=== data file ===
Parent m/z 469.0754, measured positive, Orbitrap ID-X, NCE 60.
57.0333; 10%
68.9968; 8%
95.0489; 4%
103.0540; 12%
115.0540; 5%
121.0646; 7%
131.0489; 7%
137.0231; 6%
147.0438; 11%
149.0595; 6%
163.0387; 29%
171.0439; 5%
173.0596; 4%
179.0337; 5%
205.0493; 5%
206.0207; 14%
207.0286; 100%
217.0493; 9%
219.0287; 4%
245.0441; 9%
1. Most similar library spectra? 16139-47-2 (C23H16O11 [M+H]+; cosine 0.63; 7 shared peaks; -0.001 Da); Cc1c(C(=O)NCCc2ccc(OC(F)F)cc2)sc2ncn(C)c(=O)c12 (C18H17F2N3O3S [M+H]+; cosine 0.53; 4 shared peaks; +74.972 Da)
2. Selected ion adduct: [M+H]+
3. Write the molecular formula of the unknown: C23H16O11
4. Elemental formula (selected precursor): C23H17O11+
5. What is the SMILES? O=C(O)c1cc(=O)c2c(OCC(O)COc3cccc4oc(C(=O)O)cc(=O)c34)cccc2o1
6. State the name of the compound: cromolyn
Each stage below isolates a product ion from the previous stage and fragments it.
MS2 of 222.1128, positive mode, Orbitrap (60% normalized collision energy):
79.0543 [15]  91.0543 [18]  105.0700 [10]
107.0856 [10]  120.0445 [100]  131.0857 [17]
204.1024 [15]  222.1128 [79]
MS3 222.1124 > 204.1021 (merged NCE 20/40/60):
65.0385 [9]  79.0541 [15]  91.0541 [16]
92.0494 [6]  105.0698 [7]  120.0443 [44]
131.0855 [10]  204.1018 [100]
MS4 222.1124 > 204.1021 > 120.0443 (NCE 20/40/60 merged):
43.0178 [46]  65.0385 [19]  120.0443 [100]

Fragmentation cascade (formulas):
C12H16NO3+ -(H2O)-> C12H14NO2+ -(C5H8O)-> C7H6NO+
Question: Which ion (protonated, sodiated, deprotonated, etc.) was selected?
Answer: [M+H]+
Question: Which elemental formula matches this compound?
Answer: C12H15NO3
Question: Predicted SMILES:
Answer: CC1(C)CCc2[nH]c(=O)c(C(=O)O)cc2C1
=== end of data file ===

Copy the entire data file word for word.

Parent m/z 469.0754, measured positive, Orbitrap ID-X, NCE 60.
57.0333; 10%
68.9968; 8%
95.0489; 4%
103.0540; 12%
115.0540; 5%
121.0646; 7%
131.0489; 7%
137.0231; 6%
147.0438; 11%
149.0595; 6%
163.0387; 29%
171.0439; 5%
173.0596; 4%
179.0337; 5%
205.0493; 5%
206.0207; 14%
207.0286; 100%
217.0493; 9%
219.0287; 4%
245.0441; 9%
1. Most similar library spectra? 16139-47-2 (C23H16O11 [M+H]+; cosine 0.63; 7 shared peaks; -0.001 Da); Cc1c(C(=O)NCCc2ccc(OC(F)F)cc2)sc2ncn(C)c(=O)c12 (C18H17F2N3O3S [M+H]+; cosine 0.53; 4 shared peaks; +74.972 Da)
2. Selected ion adduct: [M+H]+
3. Write the molecular formula of the unknown: C23H16O11
4. Elemental formula (selected precursor): C23H17O11+
5. What is the SMILES? O=C(O)c1cc(=O)c2c(OCC(O)COc3cccc4oc(C(=O)O)cc(=O)c34)cccc2o1
6. State the name of the compound: cromolyn
Each stage below isolates a product ion from the previous stage and fragments it.
MS2 of 222.1128, positive mode, Orbitrap (60% normalized collision energy):
79.0543 [15]  91.0543 [18]  105.0700 [10]
107.0856 [10]  120.0445 [100]  131.0857 [17]
204.1024 [15]  222.1128 [79]
MS3 222.1124 > 204.1021 (merged NCE 20/40/60):
65.0385 [9]  79.0541 [15]  91.0541 [16]
92.0494 [6]  105.0698 [7]  120.0443 [44]
131.0855 [10]  204.1018 [100]
MS4 222.1124 > 204.1021 > 120.0443 (NCE 20/40/60 merged):
43.0178 [46]  65.0385 [19]  120.0443 [100]

Fragmentation cascade (formulas):
C12H16NO3+ -(H2O)-> C12H14NO2+ -(C5H8O)-> C7H6NO+
Question: Which ion (protonated, sodiated, deprotonated, etc.) was selected?
Answer: [M+H]+
Question: Which elemental formula matches this compound?
Answer: C12H15NO3
Question: Predicted SMILES:
Answer: CC1(C)CCc2[nH]c(=O)c(C(=O)O)cc2C1